If you are looking for an answer to the question What is Artificial Intelligence? and you only have a minute, then here's the definition the Association for the Advancement of Artificial Intelligence offers on its home page: "the scientific understanding of the mechanisms underlying thought and intelligent behavior and their embodiment in machines."
However, if you are fortunate enough to have more than a minute, then please get ready to embark upon an exciting journey exploring AI (but beware, it could last a lifetime) …
Support for the development and promotion of Artificial Intelligence is born from the deepest roots of state power in China that defined, for the new qualitative leap of that society, Innovation as its axis and Science and Technology as its sustenance. Li Keqiang, the Prime Minister, summed it up by stating that "science and technology change the world, innovation forms the future". The AI is expressly included. Xi Jinping, the President of China, described it this way: "We need to build an innovative world economy to generate new drivers of growth. Innovation holds the key to fundamentally unleashing the growth potential.
I've been asked to recommend a good book on big data that's not Big Data (which I coauthored with Viktor Mayer-Schönberger, images below). It's a hard question for several reasons. First, though I'm usually brutally critical of my work, it's not a bad book. Yet it's also a difficult question because there are so many good books to chose from. The question becomes: which book is right for whom?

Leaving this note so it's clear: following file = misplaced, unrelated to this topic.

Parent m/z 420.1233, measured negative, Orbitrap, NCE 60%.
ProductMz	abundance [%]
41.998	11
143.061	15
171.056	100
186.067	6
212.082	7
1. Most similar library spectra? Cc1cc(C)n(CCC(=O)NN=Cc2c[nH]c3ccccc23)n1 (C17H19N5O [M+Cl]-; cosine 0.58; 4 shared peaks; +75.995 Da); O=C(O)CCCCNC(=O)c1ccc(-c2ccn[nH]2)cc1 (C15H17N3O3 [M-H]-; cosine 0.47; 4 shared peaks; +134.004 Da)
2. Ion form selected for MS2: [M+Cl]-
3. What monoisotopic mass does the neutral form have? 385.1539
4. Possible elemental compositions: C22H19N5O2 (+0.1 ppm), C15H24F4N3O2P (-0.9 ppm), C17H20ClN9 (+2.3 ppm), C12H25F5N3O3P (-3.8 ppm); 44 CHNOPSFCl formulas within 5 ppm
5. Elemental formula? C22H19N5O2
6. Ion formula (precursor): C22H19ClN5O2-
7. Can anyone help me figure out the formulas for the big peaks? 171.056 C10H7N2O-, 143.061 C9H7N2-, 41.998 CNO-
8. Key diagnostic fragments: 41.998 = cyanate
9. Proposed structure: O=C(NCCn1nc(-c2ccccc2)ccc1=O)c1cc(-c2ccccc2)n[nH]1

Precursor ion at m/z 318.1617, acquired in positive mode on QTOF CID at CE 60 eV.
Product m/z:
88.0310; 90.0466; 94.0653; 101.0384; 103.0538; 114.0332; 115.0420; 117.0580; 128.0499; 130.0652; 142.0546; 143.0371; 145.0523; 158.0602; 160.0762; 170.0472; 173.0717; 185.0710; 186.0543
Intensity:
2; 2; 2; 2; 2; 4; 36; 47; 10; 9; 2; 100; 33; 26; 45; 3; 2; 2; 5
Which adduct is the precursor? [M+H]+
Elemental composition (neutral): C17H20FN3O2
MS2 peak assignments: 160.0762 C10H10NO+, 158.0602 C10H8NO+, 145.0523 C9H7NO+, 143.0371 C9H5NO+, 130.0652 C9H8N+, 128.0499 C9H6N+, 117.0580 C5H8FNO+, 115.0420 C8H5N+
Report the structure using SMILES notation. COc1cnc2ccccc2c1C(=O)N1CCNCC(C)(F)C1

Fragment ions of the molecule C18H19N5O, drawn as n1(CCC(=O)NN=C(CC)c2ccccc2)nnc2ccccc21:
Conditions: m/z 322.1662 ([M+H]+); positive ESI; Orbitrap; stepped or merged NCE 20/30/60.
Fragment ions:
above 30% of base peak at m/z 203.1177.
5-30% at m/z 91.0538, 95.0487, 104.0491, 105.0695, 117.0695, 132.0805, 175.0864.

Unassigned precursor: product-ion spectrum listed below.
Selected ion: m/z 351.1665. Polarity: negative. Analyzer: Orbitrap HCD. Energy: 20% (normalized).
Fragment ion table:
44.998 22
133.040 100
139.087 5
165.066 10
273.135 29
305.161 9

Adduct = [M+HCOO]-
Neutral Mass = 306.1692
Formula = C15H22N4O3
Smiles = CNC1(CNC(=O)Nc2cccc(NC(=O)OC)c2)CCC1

What if it's actually quite mundane? Machine learning jobs are supposed to be the big new thing in financial services. After all, Goldman Sachs has created an elite new AI team, J.P. Morgan's assigned ex-credit trader Samik Chandarana to develop machine learning strategies and has already unleashed LOXM, a new self-teaching trading algorithm, and UBS CEO Sergio Ermotti says 30% of banking jobs are due to dissolve because of this kind of automation in the next 10 years. It might seem therefore that you should be positioning yourself now to chase machine learning jobs (even though Bank of America CTO Catherine says you're already too late). But what if the finance jobs of the future are a lot less exciting than the finance jobs of the past?